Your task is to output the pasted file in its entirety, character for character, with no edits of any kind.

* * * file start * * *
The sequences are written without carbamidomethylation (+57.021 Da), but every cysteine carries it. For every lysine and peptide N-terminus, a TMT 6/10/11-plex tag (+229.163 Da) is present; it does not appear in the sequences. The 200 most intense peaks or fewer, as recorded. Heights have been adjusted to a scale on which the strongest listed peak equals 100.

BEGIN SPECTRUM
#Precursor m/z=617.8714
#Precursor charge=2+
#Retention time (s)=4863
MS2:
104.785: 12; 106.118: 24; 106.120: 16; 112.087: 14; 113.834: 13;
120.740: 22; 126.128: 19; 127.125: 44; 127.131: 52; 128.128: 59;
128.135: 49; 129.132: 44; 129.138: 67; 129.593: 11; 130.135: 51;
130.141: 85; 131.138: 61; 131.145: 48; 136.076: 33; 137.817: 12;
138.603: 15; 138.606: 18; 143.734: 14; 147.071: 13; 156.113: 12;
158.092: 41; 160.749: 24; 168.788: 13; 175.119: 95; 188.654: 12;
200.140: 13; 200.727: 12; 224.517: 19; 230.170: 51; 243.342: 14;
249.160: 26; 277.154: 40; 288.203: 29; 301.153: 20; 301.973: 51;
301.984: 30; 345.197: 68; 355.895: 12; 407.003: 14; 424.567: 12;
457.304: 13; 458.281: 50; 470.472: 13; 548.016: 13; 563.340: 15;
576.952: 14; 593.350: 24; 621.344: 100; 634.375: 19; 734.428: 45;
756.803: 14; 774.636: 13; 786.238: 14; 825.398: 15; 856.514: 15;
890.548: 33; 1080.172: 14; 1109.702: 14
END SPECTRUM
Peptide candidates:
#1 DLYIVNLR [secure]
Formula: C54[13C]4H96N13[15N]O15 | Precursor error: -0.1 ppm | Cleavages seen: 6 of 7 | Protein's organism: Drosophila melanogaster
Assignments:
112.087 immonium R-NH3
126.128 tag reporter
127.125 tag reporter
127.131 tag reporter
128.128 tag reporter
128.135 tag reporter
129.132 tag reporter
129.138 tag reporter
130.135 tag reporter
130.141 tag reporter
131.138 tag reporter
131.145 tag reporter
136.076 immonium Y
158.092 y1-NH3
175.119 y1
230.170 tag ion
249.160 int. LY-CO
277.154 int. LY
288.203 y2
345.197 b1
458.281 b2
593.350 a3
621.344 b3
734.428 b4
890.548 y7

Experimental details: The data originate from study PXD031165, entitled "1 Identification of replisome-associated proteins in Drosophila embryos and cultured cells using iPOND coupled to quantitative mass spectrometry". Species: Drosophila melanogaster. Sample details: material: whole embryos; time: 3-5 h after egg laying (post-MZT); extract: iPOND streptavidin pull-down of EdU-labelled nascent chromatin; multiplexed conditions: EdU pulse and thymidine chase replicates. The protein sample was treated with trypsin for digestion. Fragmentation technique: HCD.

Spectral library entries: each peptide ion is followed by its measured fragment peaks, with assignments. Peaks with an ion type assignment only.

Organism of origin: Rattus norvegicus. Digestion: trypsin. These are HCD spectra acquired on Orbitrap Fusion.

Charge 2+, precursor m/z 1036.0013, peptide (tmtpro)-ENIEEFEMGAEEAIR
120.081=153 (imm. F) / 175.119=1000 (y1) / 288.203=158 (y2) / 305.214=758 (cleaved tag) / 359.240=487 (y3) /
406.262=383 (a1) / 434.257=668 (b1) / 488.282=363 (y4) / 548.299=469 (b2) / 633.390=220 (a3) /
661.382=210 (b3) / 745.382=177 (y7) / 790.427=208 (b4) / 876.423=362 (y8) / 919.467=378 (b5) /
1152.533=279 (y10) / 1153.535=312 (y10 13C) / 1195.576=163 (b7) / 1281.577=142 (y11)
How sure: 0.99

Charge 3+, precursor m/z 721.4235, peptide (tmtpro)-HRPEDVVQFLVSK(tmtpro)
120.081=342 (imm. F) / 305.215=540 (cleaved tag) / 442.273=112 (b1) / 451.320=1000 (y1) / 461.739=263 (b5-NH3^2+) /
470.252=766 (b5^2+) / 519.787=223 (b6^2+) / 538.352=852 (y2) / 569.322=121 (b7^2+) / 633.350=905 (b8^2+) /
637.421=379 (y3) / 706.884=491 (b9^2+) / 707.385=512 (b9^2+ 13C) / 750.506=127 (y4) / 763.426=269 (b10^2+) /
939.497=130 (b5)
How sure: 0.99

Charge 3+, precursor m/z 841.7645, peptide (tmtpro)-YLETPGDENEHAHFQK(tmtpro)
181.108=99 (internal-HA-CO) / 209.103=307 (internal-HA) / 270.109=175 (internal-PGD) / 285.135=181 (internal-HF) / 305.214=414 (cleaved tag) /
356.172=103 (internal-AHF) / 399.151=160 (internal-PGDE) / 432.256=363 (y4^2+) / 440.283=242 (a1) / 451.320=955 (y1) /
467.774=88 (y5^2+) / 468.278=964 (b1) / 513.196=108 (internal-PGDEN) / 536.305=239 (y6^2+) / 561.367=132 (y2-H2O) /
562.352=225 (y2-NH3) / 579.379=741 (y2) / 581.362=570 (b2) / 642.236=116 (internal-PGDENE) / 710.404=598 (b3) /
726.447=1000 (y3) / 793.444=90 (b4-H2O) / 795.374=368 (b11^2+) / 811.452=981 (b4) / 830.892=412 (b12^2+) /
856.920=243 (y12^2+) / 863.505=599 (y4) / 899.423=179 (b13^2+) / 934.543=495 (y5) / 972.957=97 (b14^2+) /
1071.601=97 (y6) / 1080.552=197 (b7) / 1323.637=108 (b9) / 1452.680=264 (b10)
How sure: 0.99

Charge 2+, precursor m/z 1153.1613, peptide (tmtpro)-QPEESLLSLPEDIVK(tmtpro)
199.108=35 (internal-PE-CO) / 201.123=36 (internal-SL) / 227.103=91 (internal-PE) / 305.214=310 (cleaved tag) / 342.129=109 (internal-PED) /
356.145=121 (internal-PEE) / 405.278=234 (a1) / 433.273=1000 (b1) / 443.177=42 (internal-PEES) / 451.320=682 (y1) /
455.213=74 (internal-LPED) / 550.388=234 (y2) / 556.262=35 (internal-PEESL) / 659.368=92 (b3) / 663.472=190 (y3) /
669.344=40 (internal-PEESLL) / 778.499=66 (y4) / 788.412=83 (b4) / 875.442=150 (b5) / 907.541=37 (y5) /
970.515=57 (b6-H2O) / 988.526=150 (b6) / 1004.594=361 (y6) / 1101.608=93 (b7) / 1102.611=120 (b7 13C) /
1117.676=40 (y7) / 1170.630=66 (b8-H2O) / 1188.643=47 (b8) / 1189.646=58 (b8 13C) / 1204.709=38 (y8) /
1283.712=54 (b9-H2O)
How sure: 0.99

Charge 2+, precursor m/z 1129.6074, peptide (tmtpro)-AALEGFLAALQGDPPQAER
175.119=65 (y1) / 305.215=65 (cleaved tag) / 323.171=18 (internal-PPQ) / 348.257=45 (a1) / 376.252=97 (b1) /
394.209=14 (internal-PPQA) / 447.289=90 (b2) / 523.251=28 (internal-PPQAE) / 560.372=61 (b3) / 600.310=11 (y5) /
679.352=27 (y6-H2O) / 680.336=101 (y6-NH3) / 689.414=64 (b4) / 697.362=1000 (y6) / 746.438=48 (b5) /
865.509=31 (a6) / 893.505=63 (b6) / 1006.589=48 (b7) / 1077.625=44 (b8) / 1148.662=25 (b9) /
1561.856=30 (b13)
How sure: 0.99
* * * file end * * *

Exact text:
The sequences are written without carbamidomethylation (+57.021 Da), but every cysteine carries it. For every lysine and peptide N-terminus, a TMT 6/10/11-plex tag (+229.163 Da) is present; it does not appear in the sequences. The 200 most intense peaks or fewer, as recorded. Heights have been adjusted to a scale on which the strongest listed peak equals 100.

BEGIN SPECTRUM
#Precursor m/z=617.8714
#Precursor charge=2+
#Retention time (s)=4863
MS2:
104.785: 12; 106.118: 24; 106.120: 16; 112.087: 14; 113.834: 13;
120.740: 22; 126.128: 19; 127.125: 44; 127.131: 52; 128.128: 59;
128.135: 49; 129.132: 44; 129.138: 67; 129.593: 11; 130.135: 51;
130.141: 85; 131.138: 61; 131.145: 48; 136.076: 33; 137.817: 12;
138.603: 15; 138.606: 18; 143.734: 14; 147.071: 13; 156.113: 12;
158.092: 41; 160.749: 24; 168.788: 13; 175.119: 95; 188.654: 12;
200.140: 13; 200.727: 12; 224.517: 19; 230.170: 51; 243.342: 14;
249.160: 26; 277.154: 40; 288.203: 29; 301.153: 20; 301.973: 51;
301.984: 30; 345.197: 68; 355.895: 12; 407.003: 14; 424.567: 12;
457.304: 13; 458.281: 50; 470.472: 13; 548.016: 13; 563.340: 15;
576.952: 14; 593.350: 24; 621.344: 100; 634.375: 19; 734.428: 45;
756.803: 14; 774.636: 13; 786.238: 14; 825.398: 15; 856.514: 15;
890.548: 33; 1080.172: 14; 1109.702: 14
END SPECTRUM
Peptide candidates:
#1 DLYIVNLR [secure]
Formula: C54[13C]4H96N13[15N]O15 | Precursor error: -0.1 ppm | Cleavages seen: 6 of 7 | Protein's organism: Drosophila melanogaster
Assignments:
112.087 immonium R-NH3
126.128 tag reporter
127.125 tag reporter
127.131 tag reporter
128.128 tag reporter
128.135 tag reporter
129.132 tag reporter
129.138 tag reporter
130.135 tag reporter
130.141 tag reporter
131.138 tag reporter
131.145 tag reporter
136.076 immonium Y
158.092 y1-NH3
175.119 y1
230.170 tag ion
249.160 int. LY-CO
277.154 int. LY
288.203 y2
345.197 b1
458.281 b2
593.350 a3
621.344 b3
734.428 b4
890.548 y7

Experimental details: The data originate from study PXD031165, entitled "1 Identification of replisome-associated proteins in Drosophila embryos and cultured cells using iPOND coupled to quantitative mass spectrometry". Species: Drosophila melanogaster. Sample details: material: whole embryos; time: 3-5 h after egg laying (post-MZT); extract: iPOND streptavidin pull-down of EdU-labelled nascent chromatin; multiplexed conditions: EdU pulse and thymidine chase replicates. The protein sample was treated with trypsin for digestion. Fragmentation technique: HCD.

Spectral library entries: each peptide ion is followed by its measured fragment peaks, with assignments. Peaks with an ion type assignment only.

Organism of origin: Rattus norvegicus. Digestion: trypsin. These are HCD spectra acquired on Orbitrap Fusion.

Charge 2+, precursor m/z 1036.0013, peptide (tmtpro)-ENIEEFEMGAEEAIR
120.081=153 (imm. F) / 175.119=1000 (y1) / 288.203=158 (y2) / 305.214=758 (cleaved tag) / 359.240=487 (y3) /
406.262=383 (a1) / 434.257=668 (b1) / 488.282=363 (y4) / 548.299=469 (b2) / 633.390=220 (a3) /
661.382=210 (b3) / 745.382=177 (y7) / 790.427=208 (b4) / 876.423=362 (y8) / 919.467=378 (b5) /
1152.533=279 (y10) / 1153.535=312 (y10 13C) / 1195.576=163 (b7) / 1281.577=142 (y11)
How sure: 0.99

Charge 3+, precursor m/z 721.4235, peptide (tmtpro)-HRPEDVVQFLVSK(tmtpro)
120.081=342 (imm. F) / 305.215=540 (cleaved tag) / 442.273=112 (b1) / 451.320=1000 (y1) / 461.739=263 (b5-NH3^2+) /
470.252=766 (b5^2+) / 519.787=223 (b6^2+) / 538.352=852 (y2) / 569.322=121 (b7^2+) / 633.350=905 (b8^2+) /
637.421=379 (y3) / 706.884=491 (b9^2+) / 707.385=512 (b9^2+ 13C) / 750.506=127 (y4) / 763.426=269 (b10^2+) /
939.497=130 (b5)
How sure: 0.99

Charge 3+, precursor m/z 841.7645, peptide (tmtpro)-YLETPGDENEHAHFQK(tmtpro)
181.108=99 (internal-HA-CO) / 209.103=307 (internal-HA) / 270.109=175 (internal-PGD) / 285.135=181 (internal-HF) / 305.214=414 (cleaved tag) /
356.172=103 (internal-AHF) / 399.151=160 (internal-PGDE) / 432.256=363 (y4^2+) / 440.283=242 (a1) / 451.320=955 (y1) /
467.774=88 (y5^2+) / 468.278=964 (b1) / 513.196=108 (internal-PGDEN) / 536.305=239 (y6^2+) / 561.367=132 (y2-H2O) /
562.352=225 (y2-NH3) / 579.379=741 (y2) / 581.362=570 (b2) / 642.236=116 (internal-PGDENE) / 710.404=598 (b3) /
726.447=1000 (y3) / 793.444=90 (b4-H2O) / 795.374=368 (b11^2+) / 811.452=981 (b4) / 830.892=412 (b12^2+) /
856.920=243 (y12^2+) / 863.505=599 (y4) / 899.423=179 (b13^2+) / 934.543=495 (y5) / 972.957=97 (b14^2+) /
1071.601=97 (y6) / 1080.552=197 (b7) / 1323.637=108 (b9) / 1452.680=264 (b10)
How sure: 0.99

Charge 2+, precursor m/z 1153.1613, peptide (tmtpro)-QPEESLLSLPEDIVK(tmtpro)
199.108=35 (internal-PE-CO) / 201.123=36 (internal-SL) / 227.103=91 (internal-PE) / 305.214=310 (cleaved tag) / 342.129=109 (internal-PED) /
356.145=121 (internal-PEE) / 405.278=234 (a1) / 433.273=1000 (b1) / 443.177=42 (internal-PEES) / 451.320=682 (y1) /
455.213=74 (internal-LPED) / 550.388=234 (y2) / 556.262=35 (internal-PEESL) / 659.368=92 (b3) / 663.472=190 (y3) /
669.344=40 (internal-PEESLL) / 778.499=66 (y4) / 788.412=83 (b4) / 875.442=150 (b5) / 907.541=37 (y5) /
970.515=57 (b6-H2O) / 988.526=150 (b6) / 1004.594=361 (y6) / 1101.608=93 (b7) / 1102.611=120 (b7 13C) /
1117.676=40 (y7) / 1170.630=66 (b8-H2O) / 1188.643=47 (b8) / 1189.646=58 (b8 13C) / 1204.709=38 (y8) /
1283.712=54 (b9-H2O)
How sure: 0.99

Charge 2+, precursor m/z 1129.6074, peptide (tmtpro)-AALEGFLAALQGDPPQAER
175.119=65 (y1) / 305.215=65 (cleaved tag) / 323.171=18 (internal-PPQ) / 348.257=45 (a1) / 376.252=97 (b1) /
394.209=14 (internal-PPQA) / 447.289=90 (b2) / 523.251=28 (internal-PPQAE) / 560.372=61 (b3) / 600.310=11 (y5) /
679.352=27 (y6-H2O) / 680.336=101 (y6-NH3) / 689.414=64 (b4) / 697.362=1000 (y6) / 746.438=48 (b5) /
865.509=31 (a6) / 893.505=63 (b6) / 1006.589=48 (b7) / 1077.625=44 (b8) / 1148.662=25 (b9) /
1561.856=30 (b13)
How sure: 0.99